“On April 3, Google co-founder and Chief Executive Officer Larry Page sat down with Bloomberg Businessweek to discuss his first year at the helm of the technology giant, his plans for the future, and the company’s relationships with its competitors.,” Brad Stone reports.

An excerpt:

People have been critical of your values of late. As in: As Google tries to compete with Facebook or Apple, is it sacrificing the contract they established with users 15 years ago?

I would—obviously—say no. Producing the best thing we possibly can for users is our paramount thing. I think we have demonstrated that over a very long period of time with a whole variety of different issues we’ve faced around the world. We would love to have better access to data that’s out there. We find it frustrating that we don’t. It’s the tendency of the Internet to move into a well-guarded state.

According to the Steve Jobs biography by Walter Isaacson, when you became CEO you went to Jobs for advice. I know you had your differences at the end around Android, but what did you take from him as a mentor and a friend?

I think the Android differences were actually for show. I had a relationship with Steve. I wouldn’t say I spent a lot of time with him over the years, but I saw him periodically…

Wait, the fury around Android was for show?

I think that served their interests. For a lot of companies, it’s useful for them to feel like they have an obvious competitor and to rally around that. I personally believe that it’s better to shoot higher. You don’t want to be looking at your competitors. You want to be looking at what’s possible and how to make the world better.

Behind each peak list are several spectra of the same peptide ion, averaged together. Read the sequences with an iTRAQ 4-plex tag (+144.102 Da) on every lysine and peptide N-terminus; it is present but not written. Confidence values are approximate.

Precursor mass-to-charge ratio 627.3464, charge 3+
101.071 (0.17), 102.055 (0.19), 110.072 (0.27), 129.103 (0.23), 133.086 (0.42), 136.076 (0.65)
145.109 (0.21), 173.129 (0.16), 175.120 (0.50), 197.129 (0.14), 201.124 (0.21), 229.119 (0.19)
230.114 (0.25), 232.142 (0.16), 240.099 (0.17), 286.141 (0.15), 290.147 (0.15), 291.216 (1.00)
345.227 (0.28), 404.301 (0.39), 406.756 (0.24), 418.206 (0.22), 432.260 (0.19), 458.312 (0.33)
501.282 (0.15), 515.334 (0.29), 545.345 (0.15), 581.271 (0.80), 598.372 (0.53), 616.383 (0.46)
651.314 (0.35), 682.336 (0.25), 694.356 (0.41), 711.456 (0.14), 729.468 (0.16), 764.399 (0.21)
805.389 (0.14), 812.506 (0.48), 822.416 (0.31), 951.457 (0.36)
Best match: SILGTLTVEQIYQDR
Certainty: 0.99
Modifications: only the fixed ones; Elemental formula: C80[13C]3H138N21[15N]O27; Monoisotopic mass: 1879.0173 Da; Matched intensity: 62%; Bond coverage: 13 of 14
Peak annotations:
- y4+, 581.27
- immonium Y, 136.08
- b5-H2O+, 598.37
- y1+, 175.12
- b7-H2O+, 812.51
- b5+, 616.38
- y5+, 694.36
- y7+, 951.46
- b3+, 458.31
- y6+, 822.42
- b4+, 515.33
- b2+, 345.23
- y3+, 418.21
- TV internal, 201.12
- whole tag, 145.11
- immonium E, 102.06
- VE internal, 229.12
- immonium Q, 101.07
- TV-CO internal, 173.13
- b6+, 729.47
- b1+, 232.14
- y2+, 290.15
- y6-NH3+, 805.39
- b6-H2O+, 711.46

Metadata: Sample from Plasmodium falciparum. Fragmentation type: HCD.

Read more in the full article here.

MacDailyNews Take: You know, because Steve Jobs was more interested in constructing paper tigers than in shooting higher, looking at what’s possible, and making the world better.

We’re not sure exactly how stupid the “genius” Larry Page thinks the rest of us are, but it would have to fall somewhere between Steve Ballmer and a squirrel.

You can listen to Larry Page, who’s frustrated that Google doesn’t have “better access to data that’s out there,” or you can listen to Steve Jobs, for whom producing the best things he possibly could for users truly was his paramount goal as evidenced by, oh, you know, a succession of revolutionary products spanning decades:

I’m going to destroy Android, because it’s a stolen product. I’m willing to go thermonuclear war on this.Steve Jobs

[Thanks to MacDailyNews Reader “Dan K.” for the heads up.]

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